Now is the time to get ready for hydrangea bouquets. Between the mild winter and gradual spring warming, just about all of my big leaf hydrangeas are beginning to show their flowers. If you live in warmer parts of the country, yours are well ahead of this timing.
So now I am looking forward to a summer full of hydrangea bouquets — as many as I can find vases for. BUT, hydrangeas are notorious for drooping once they are cut. So what’s a hydrangea-lover to do? Let me share what I learned a while back about how to make them last.
WHY DO HYDRANGEAS AS CUT FLOWERS DROOP?
First, the science. Hydrangeas produce a sap in their stems much like a pine tree. That sap clogs the stem and prevents water uptake. That’s why they wilt: no water is getting to the flower. It stands to reason that all you need to do is get rid of that sap, and prevent it from returning.
HOW TO PREVENT THE DROOP
There are a few ways to attack and neutralize that sap to preserve your hydrangea bouquet. But first, remember to cut them in the cool morning temps when they are fully hydrated. If you can water them the day before, it’s even better. You need to take some kind of lukewarm water-filled bucket or vase with you into the garden when you plan to cut. Then as you cut them, immediately place them in that bucket. Keep them out of the sun. Second, make sure you use very sharp pruners or scissors to avoid prematurely crushing the stem when you make your diagonal cut.
WHAT TO DO ONCE YOU CUT THEM
Then you have a choice of several options:
- One is to crush the stem end with a hammer to open it up. This seems unnecessarily violent to me. I’m not fond of bruising my flowers so I don’t do this.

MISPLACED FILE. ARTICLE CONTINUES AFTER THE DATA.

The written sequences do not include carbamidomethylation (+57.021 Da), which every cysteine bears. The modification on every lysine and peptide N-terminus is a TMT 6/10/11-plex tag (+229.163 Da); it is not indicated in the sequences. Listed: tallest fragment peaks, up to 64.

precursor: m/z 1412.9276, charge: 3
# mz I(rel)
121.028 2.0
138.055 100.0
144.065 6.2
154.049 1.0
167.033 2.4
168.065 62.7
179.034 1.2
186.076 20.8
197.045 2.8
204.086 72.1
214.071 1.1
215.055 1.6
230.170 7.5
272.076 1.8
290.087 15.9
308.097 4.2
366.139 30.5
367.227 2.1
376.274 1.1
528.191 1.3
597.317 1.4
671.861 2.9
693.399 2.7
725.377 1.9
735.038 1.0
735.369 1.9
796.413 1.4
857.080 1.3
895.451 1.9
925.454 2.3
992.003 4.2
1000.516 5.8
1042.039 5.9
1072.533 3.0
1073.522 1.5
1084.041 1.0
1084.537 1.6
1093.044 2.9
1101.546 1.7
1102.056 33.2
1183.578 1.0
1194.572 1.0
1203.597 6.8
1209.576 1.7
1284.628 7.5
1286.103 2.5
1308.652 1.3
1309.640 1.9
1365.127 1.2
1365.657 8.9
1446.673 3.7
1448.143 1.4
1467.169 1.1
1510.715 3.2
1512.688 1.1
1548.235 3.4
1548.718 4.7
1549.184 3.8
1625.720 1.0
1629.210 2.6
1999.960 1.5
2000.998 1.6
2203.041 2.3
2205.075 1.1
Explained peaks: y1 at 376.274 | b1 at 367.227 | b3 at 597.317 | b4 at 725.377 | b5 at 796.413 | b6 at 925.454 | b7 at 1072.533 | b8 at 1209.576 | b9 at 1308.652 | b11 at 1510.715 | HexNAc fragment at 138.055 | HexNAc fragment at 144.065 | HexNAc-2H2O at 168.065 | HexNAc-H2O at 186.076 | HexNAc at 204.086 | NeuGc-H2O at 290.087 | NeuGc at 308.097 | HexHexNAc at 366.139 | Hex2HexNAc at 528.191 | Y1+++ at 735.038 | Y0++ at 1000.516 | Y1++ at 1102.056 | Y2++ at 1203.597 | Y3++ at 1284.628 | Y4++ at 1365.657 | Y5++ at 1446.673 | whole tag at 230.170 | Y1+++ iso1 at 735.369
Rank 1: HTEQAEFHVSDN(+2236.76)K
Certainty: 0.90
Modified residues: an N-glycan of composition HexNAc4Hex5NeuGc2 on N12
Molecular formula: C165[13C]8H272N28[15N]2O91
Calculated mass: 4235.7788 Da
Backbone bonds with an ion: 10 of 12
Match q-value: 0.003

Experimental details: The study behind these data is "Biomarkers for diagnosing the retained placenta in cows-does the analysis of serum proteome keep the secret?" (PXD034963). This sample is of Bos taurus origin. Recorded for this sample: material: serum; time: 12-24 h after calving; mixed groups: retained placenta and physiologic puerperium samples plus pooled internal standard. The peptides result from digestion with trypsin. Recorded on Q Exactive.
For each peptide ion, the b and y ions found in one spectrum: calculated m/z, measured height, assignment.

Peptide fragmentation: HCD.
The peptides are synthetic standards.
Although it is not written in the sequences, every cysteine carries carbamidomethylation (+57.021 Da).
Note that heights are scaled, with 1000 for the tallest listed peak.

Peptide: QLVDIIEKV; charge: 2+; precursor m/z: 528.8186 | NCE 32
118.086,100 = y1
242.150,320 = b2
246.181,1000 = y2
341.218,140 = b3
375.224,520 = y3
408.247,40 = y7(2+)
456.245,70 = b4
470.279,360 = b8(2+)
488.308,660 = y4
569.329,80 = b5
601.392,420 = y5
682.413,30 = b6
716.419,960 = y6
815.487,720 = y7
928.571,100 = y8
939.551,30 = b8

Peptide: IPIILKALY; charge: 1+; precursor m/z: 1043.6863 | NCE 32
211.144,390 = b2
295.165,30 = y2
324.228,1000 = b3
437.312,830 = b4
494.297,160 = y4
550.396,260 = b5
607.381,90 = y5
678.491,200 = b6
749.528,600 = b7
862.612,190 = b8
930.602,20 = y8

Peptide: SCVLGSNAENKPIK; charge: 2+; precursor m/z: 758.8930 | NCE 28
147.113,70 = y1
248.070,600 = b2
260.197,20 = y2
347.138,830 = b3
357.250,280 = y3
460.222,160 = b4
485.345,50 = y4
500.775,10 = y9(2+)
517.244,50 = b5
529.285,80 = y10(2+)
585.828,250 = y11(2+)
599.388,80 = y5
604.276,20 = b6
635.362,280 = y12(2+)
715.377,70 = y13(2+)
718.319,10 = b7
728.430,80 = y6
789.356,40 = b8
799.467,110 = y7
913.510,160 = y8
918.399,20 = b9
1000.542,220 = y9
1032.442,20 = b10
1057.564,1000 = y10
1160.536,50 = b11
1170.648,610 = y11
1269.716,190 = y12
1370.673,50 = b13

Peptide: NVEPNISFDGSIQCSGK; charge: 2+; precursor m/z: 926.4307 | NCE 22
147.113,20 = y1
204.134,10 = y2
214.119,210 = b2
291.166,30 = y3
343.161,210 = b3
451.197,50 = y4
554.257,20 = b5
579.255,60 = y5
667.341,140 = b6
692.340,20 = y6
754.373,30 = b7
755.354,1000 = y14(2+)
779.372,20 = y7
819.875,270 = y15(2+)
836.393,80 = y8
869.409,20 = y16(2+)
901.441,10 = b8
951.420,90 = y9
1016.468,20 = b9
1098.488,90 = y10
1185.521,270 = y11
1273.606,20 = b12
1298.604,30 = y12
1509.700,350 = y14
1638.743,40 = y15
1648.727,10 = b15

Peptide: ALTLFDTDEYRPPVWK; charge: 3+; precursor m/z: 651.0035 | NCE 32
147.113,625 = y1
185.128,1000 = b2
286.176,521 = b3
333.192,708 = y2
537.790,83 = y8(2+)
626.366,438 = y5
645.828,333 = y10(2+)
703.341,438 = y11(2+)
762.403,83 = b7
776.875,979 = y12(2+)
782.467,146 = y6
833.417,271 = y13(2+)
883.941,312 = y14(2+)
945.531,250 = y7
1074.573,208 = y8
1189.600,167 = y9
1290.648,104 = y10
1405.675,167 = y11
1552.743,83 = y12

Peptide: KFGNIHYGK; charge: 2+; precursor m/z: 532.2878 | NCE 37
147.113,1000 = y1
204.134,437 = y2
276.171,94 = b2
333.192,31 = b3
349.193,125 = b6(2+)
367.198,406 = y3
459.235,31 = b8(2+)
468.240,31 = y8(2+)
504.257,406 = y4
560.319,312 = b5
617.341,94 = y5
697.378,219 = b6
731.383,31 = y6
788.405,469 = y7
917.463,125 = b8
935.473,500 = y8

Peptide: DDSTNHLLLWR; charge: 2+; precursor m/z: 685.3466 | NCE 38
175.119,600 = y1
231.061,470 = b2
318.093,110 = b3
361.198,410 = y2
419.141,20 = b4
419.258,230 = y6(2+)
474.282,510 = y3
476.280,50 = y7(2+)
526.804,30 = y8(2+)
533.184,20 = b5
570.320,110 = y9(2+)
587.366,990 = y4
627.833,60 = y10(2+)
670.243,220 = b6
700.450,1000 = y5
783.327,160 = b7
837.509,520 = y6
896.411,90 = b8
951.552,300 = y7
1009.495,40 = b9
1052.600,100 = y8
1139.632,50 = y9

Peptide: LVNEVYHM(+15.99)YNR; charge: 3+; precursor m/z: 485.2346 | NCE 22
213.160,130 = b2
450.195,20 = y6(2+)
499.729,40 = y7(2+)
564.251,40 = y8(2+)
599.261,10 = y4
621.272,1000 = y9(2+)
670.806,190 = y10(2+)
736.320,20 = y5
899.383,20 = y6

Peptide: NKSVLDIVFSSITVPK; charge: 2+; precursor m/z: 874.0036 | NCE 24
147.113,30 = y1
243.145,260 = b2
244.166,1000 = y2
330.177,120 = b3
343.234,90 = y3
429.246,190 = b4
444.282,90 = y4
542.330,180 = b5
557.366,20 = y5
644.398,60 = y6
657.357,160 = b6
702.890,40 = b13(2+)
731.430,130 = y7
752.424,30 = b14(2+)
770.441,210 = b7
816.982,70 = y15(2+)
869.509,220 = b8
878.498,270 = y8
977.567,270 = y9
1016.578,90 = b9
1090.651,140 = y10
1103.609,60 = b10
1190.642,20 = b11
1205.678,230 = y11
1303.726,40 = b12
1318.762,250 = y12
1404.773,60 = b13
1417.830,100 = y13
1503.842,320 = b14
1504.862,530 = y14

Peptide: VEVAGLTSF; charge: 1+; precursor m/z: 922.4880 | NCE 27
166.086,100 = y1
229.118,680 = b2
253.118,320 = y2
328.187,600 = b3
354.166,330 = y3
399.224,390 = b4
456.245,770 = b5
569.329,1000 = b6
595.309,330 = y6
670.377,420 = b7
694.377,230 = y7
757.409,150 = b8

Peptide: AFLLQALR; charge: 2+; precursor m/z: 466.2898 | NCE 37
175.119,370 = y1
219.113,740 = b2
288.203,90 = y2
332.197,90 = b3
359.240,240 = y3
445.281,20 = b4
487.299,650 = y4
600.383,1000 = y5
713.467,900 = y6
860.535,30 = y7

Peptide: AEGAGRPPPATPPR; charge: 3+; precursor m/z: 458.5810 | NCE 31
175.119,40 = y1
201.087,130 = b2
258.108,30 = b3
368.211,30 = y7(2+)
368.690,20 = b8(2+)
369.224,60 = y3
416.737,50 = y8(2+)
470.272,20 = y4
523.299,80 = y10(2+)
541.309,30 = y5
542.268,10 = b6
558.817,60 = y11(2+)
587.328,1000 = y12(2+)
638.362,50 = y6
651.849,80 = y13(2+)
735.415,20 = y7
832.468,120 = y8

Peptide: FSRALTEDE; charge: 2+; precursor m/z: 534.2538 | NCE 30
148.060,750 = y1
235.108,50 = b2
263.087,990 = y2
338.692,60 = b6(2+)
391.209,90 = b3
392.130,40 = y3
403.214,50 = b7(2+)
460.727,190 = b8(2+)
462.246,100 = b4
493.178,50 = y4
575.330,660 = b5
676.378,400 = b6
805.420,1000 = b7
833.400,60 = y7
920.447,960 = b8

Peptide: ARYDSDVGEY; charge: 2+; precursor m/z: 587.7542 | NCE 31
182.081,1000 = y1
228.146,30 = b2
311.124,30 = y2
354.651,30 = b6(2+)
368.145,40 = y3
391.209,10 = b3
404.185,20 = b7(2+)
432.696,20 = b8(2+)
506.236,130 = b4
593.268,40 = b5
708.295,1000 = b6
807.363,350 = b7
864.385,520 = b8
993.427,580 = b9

- You might read about giving your flowers a bath to let the petals drink in the water. But that does nothing to neutralize the sap so it’s a temporary fix.
- Another temporary fix is to “condition” them by placing them in the frig for a few hours. Anywhere from an hour or two to overnight is recommended. A lot will depend on the condition the flowers were in when you cut them.
- You can put the cut end of the stem in boiling water for a few minutes to break up the sap. If you have the time, it works.
- Or you can dip your cut stems in alum powder, a compound available in your grocery store spice aisle. It’s mildly acidic and retards the growth of algae. Its best feature is it makes the vase water slightly more acidic which allows the water to move better through the stems than tap water which is usually neutral.
- And last, use Floralife® Quick Dip Hydrating Treatment Solution. It’s an acidic product that breaks up the sap and allows the stems to take up the water. You can find it online and in craft stores. Then place your flowers in the frig for conditioning. Using Floralife® is an easy process. You simply recut the stems, and then dip them quickly. Remember to remove several leaves to direct as much water to the flowers as possible. They are heavy drinkers and you want all the water to go to the flowers. You only use a small amount of the solution. Considering that time is of the essence, it’s not expensive in the long run. This one is my favorite for hydrangea bouquets: the hydrating/cooling treatment.
RESULTS OF TREATMENT
Your flowers will love you for it and reward you with a fresh look for days.
This is truly hydrangea happiness.
I have two public upcoming talks at the New York Botanical Garden in August. It’s a fabulous place to visit, even if you’re not attending a class. Go HERE for the info. Take a look to see if you’ll be close by. I’d love to meet you!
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